1253 – Croatia 3-1 Ireland – Another Mario Mandzukic headed goal to open the half has Croatia up 3-1. A ball swung in from the left sees Mandzukic nine yards from goal rise to redirect it to the right post. The ball isn’t hit that hard, but it nails the posts, bounces of and finds Shay Given’s head, going in.

It should end up as an own goal that isn’t. Perisic and Mandzukic made that goal.

1251 – Croatia 2-1 Ireland – Second half has started with Ireland going from right to left.

1549 – Croatia 2-1 Ireland, Halftime – Stats: Possession: Croatia 58-42; Shots: Croatia 9-5; Shots on target: Croatia 5-3.

1535 – Croatia 2-1 Ireland, Halftime – When Croatia strings together those one-touch passes, they leaving Ireland standing in mud (particularly given how much rain is reportedly falling). Just before the half closes, a series of passes from Schlidenfeld, to Strinic, to Maddzukic, to Perisic, to Jelavic and behind the defense to Perisic leads to a cross for Rakitic. He puts it over the cross bar, but Croatia had Ireland bent out of shape.

It’s halftime, now. Croatia’s goals were a bit fortunate, but they’re controlled the match and are deserved leaders.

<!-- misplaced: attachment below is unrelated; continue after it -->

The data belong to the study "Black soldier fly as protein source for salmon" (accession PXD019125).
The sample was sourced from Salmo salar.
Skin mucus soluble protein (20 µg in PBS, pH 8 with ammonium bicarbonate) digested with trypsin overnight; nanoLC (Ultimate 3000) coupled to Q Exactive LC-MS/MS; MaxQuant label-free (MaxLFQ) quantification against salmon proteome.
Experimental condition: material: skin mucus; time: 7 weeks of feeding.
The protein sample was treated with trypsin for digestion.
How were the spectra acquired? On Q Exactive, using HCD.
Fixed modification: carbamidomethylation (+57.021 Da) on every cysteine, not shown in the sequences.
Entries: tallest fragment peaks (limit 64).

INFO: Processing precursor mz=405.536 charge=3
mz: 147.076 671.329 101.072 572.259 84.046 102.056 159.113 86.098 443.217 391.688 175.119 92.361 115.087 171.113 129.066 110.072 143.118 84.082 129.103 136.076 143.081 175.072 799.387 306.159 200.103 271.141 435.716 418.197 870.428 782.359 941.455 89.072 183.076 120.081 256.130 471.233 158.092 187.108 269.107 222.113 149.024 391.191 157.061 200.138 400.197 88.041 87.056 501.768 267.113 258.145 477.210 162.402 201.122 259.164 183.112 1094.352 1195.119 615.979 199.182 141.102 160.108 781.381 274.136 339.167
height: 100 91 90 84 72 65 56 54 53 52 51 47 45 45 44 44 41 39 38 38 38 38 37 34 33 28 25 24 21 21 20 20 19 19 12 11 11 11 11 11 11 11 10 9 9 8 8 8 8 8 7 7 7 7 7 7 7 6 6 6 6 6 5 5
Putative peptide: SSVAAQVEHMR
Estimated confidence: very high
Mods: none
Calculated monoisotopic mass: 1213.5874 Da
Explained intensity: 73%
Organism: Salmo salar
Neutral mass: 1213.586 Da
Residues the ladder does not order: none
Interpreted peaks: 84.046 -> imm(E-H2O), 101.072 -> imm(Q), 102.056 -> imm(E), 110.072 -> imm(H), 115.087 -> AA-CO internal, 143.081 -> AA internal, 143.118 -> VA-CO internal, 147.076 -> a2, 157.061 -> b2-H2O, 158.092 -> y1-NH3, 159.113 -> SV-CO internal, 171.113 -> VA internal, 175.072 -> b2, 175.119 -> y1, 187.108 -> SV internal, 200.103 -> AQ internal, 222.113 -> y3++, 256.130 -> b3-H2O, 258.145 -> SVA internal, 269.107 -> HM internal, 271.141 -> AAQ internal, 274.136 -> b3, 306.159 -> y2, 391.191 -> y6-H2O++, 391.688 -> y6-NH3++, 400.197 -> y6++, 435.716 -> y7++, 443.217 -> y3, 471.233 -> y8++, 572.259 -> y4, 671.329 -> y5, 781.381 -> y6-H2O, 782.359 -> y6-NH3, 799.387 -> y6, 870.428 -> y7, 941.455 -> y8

1530 – Croatia 2-1 Ireland – Another goal for Croatia from the second ball in off a corner. Darijo Srna plays it in, headed out by Ireland to Strinic, who plays across for Modric. He moves past one man then shoots into a crowd, the ball coming out the other end of Nikica Jelavic. He chips over an oncoming Given for a fortunate goal, restoring Croatia’s lead.

1520 – Croatia 1-1 Ireland – Croatia has had most of the possession, but Ireland’s been relentless, giving them little time on the ball when it’s in their half. Croatia seems to be able to use the right flank whenever they want, with Ivan Rakitic coming in to give Darijo Srna room to burst forward.

For the Irish, their chances center around playing the ball to Kevin Doyle and waiting for him to draw a foul. Which has worked. The referee has a quick whistle.

1505 – Croatia 1-1 Ireland – Kevin Doyle’s hard work does draw a foul on Vedran Corluka. Aiden McGeady puts a great to the far post that Sean St. Ledger puts home for the equalizer. What a terrible sequence for Corluka.

There’s something very strange going on. Somebody in the crowd has a very prominent whistle that’s being blown at every restart. It’s pitch is very close to the official’s. It’s annoying, and in the post-goal commentary there was brief speculation that the whistle that blew right after McGeady’s restart could have been a factor.